This will definitely be receiving more academic treatment from me, as I do some side projects on the issues of gender and reception surrounding My Little Pony: Friendship is Magic. This new movie turns the ponies into quasi-humans (they retain their pony colors but in human form). Hasbro says they are trying to target teenage girls with this film, which is due in theatres this June, by giving them characters they can more easily identify with. — Equestria Girls, a My Little Pony Offshoot, in Its Movie Debut – NYTimes.com.
However, it is not hard to see how a specific subset of the MLP:FIM fandom will take this in a very different way. We have already seen instances of anthropomorphizing the ponies into human form across fan art — to the extent of applying Rule 34 to the characters. The sexualization of the characters is an fan activity that is common to cartoon characters, even non-human cartoon characters. The application of it to MLP:FIM is slightly different, given that this is a text targeted to girls, and yet the Rule 34 is often applied from older, and usually male, fans — leading to interest fan activity such as this “dispute”.
Every once and awhile, you’ll go into a used bookstore, and after you finish wondering about the future of the print industry thanks to e-readers, you’ll browse the musty collections and find a gem.
A gem like what I have deemed to be the “Awesomest Cookbook Ever” — and that’s awesomest in the original sense of the word. I mean I got down on my knees and thanked the mystical forces of Asgaard for leading me to that day. Or I would have, if there was room in the tiny bookstore I found myself in.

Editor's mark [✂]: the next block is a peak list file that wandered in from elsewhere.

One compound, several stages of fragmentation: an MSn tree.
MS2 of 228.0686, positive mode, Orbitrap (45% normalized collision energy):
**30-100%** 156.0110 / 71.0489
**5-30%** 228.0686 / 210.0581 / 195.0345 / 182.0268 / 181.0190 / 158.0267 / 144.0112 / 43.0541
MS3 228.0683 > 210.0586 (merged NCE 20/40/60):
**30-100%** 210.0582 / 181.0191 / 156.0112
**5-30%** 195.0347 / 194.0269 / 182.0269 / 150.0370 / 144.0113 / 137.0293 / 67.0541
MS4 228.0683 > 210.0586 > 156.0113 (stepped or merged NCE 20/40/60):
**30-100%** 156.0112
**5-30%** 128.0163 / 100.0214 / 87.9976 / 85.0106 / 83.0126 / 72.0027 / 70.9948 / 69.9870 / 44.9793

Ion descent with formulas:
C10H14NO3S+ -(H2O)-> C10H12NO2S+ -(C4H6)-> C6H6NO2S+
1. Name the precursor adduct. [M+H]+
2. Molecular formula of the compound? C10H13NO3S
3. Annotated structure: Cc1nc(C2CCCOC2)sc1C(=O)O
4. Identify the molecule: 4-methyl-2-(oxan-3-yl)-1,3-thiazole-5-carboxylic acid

Here is the item that inspired the awe:
Back in 1981, Random House put out this cookbook for kids featuring the main pantheon of DC superheroes, those that form the front guard of the Justice League. (Nerd time: The Martian Manhunter was not included in this book because at the time of publication he was not a regular within that pantheon; he is now considered to be one of the fundamental members).
Currently, used copies of this book are selling at Amazon for $88 — I bought mine for $4.50: there were a few torn pages that needed taping, but other than that, it was in as good of condition as you would imagine a book that old to be in.
What I love about this book is how it utilizes the semantics of superheroes to instruct children on “Good food kids can make themselves” — even if it means using sharp paring knives.
The book is choke full of recipes and helpful healthy advice for children and their parents.
By using the superhero genre, the information is being distributed without completely talking down to the kids. Instead, the kids can learn the recipes and healthy tips by getting the in-jokes from their favorite superheroes.
Using superheroes, and other cartoon characters, is a classic advertising tactic when addressing children — for either prosocial or commercial purposes. Using their favorite superheroes allows adults to make the information more accessible by making it more relevant and more attractive to the intended audience. It is a tactic for addressing the children on their level, by respecting their affection for these characters and the role of these characters in their lives.
We may see the use of standard superhero genre tropes and semantics and gimmicky —
— but this “playfulness” has repeatedly been shown to appeal to the intended audience.